Larson was honored at the Fastest Rookie of the Year luncheon from the 1,000 or so guests in attendance with the traditional toast.

It was milk, of course.

NBCSports.com asked Larson if he dreams of another Indy 500 tradition that involves milk – celebrating the victory with the traditional bottle of milk in Victory Lane after winning the World’s Biggest Race.

“I would love to win it, but I don’t think you fully can expect to know what your emotions would be like until you do it,” Larson said. “Hopefully, I get to experience that someday and it would be pretty neat if this year were the year.”

Each driver in the field has to notify the American Dairy Association of Indiana their choice of milk should they win the race. Usually, it’s whole milk, 2-percent, skim milk or chocolate.

“I was going to choose almond milk because my daughter had dairy allergies, but I was told the photos look better with the whole milk,” Larson said. “So, I went with whole milk.”

The “Bottle of Milk” in victory lane dates all the way back to 1936 when Louis Meyer became the first three-time winner of the Indianapolis 500. He requested a bottle of buttermilk in victory lane.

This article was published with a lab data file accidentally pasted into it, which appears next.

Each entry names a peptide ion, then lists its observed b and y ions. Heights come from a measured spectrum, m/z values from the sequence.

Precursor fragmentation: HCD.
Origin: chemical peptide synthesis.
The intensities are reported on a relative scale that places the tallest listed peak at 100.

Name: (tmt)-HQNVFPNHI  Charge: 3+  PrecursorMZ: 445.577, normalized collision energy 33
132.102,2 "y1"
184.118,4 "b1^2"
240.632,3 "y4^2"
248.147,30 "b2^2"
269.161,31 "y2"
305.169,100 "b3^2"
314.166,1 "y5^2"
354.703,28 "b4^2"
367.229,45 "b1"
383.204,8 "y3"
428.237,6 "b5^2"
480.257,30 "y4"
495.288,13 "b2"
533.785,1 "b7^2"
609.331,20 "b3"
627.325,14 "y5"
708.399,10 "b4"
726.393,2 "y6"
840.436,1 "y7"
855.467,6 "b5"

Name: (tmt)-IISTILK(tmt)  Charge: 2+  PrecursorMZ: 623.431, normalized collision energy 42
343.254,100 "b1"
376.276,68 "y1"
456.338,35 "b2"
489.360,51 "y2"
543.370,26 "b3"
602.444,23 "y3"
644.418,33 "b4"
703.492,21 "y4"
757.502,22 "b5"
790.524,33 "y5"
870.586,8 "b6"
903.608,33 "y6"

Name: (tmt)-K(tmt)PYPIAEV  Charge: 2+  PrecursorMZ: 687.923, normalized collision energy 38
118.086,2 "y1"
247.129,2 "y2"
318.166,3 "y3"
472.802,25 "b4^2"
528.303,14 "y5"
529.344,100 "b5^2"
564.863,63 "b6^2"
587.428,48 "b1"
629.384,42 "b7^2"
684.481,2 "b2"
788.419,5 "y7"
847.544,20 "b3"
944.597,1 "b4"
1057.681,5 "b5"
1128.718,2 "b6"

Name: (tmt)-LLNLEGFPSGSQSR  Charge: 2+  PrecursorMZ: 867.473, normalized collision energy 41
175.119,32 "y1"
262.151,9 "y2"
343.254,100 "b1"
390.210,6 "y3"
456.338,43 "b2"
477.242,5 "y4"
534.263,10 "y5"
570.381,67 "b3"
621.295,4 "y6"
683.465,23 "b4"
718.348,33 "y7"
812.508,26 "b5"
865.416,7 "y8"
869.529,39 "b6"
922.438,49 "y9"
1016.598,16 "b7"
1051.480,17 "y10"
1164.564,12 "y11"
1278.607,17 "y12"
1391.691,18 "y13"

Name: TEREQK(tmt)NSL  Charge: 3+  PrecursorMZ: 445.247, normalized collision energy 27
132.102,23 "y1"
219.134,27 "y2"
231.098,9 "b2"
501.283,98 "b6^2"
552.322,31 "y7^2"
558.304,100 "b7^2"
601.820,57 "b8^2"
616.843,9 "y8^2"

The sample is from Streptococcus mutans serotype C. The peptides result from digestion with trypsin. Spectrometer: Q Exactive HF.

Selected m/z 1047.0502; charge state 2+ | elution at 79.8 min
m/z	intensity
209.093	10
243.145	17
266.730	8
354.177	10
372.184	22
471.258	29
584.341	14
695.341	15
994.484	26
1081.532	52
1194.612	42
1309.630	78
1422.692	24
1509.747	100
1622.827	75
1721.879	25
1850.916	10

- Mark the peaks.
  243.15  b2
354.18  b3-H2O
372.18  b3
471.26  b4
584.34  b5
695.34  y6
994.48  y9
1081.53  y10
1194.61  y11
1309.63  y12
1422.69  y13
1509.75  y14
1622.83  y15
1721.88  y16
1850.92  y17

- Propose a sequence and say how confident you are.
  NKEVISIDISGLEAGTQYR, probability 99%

Milk was awarded in victory lane off and on over the next several years until it became a permanent part of the celebration in 1956 by Indianapolis Motor Speedway owner Anton “Tony” Hulman.

Five members of the Louis Meyer family – Sue Meyer, Brad, Tonya and Scott and Cara Balch, attended the race celebration.

The Fastest Rookie of the Year Award began in 1975 and has an impressive list of past winners including Rick Mears in 1978, Chip Ganassi in 1982, Michael Andretti in 1984, Jacques Villeneuve in 1994, Tony Stewart in 1996, Juan Pablo Montoya in 2000, Tony Kanaan in 2002, Scott Dixon in 2003, Danica Patrick in 2005, Kurt Busch in 2014, Rossi in 2016 and Fernando Alonso in 2017.